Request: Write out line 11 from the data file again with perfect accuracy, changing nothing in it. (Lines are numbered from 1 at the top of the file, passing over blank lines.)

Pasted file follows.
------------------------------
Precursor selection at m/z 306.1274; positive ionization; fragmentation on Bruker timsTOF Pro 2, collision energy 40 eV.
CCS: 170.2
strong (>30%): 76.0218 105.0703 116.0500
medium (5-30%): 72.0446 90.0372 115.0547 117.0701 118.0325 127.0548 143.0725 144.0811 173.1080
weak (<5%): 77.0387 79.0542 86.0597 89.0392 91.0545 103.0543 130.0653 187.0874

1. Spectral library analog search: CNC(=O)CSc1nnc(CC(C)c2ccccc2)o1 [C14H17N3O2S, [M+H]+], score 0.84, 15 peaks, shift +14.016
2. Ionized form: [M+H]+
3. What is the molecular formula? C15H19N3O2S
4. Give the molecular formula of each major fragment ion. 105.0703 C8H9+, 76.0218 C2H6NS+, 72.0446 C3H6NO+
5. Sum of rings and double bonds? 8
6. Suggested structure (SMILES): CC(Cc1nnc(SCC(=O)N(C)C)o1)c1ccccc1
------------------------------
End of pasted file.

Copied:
6. Suggested structure (SMILES): CC(Cc1nnc(SCC(=O)N(C)C)o1)c1ccccc1